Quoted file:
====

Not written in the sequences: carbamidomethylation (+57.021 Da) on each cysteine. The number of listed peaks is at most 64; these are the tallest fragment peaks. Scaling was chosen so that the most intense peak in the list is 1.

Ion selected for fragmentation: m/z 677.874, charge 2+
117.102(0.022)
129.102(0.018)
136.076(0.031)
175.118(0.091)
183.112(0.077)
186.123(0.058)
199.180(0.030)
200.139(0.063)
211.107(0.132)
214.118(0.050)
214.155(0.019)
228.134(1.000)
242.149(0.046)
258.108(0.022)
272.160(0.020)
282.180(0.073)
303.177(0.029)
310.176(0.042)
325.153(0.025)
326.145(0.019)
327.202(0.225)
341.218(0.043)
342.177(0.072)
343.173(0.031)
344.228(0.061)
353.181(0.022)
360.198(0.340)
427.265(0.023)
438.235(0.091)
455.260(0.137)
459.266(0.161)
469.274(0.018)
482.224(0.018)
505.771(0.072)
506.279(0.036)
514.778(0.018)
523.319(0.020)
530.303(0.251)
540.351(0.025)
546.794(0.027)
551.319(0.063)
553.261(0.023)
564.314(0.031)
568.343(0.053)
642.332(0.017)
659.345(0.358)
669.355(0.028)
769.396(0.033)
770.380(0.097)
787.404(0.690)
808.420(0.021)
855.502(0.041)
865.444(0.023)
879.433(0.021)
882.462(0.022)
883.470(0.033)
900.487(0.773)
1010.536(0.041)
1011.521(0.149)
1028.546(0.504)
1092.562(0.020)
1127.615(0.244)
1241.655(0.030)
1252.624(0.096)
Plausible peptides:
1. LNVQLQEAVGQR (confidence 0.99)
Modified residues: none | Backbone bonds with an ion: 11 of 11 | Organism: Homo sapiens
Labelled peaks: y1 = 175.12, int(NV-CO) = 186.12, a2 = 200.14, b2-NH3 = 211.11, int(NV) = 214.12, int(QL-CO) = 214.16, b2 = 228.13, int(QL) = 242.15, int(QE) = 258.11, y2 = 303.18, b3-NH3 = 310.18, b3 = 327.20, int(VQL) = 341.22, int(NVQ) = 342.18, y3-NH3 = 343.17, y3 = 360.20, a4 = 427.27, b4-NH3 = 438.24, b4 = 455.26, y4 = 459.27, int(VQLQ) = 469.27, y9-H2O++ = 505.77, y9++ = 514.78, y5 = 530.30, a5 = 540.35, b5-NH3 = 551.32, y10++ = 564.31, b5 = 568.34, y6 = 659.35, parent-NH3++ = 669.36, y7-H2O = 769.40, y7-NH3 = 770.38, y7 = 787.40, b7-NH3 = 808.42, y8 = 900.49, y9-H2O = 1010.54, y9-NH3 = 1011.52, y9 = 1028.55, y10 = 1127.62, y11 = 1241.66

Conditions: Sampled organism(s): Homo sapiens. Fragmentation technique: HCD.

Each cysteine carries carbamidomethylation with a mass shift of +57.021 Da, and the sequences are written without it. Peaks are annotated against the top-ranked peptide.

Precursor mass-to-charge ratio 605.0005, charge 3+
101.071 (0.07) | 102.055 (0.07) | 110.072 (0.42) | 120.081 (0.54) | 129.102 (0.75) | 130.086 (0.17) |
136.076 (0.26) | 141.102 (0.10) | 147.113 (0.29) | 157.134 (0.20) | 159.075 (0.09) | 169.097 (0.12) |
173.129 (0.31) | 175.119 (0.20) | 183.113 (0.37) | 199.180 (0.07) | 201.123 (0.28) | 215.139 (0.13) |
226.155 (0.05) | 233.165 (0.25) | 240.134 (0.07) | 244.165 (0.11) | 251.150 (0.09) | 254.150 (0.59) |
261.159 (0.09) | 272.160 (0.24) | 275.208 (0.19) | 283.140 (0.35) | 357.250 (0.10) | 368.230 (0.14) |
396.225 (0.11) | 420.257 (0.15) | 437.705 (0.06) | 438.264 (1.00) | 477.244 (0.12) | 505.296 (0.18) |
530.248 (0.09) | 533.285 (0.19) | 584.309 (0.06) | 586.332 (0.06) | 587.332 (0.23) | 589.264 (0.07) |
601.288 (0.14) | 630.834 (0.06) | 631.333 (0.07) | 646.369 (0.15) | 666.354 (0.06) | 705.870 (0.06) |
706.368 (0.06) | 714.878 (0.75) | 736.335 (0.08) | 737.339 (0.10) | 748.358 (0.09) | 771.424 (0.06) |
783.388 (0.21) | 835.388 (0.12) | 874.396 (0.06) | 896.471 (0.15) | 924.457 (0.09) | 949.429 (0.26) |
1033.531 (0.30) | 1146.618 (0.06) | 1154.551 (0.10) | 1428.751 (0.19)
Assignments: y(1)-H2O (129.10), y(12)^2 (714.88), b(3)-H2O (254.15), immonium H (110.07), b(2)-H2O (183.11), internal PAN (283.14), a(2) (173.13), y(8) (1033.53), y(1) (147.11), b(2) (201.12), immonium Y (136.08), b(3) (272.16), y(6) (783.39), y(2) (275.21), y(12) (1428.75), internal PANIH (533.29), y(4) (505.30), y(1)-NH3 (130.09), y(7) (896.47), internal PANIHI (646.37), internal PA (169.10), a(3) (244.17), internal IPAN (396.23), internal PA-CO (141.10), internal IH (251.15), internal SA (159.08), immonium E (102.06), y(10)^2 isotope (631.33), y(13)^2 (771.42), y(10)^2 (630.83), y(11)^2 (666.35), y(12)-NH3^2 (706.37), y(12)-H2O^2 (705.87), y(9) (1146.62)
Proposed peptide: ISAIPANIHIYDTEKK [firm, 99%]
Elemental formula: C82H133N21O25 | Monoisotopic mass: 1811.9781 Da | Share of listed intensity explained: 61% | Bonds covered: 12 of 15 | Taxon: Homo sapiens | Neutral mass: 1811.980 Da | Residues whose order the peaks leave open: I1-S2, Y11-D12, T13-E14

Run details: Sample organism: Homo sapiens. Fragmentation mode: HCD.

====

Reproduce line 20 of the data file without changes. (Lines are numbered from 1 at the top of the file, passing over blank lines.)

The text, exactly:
310.176(0.042)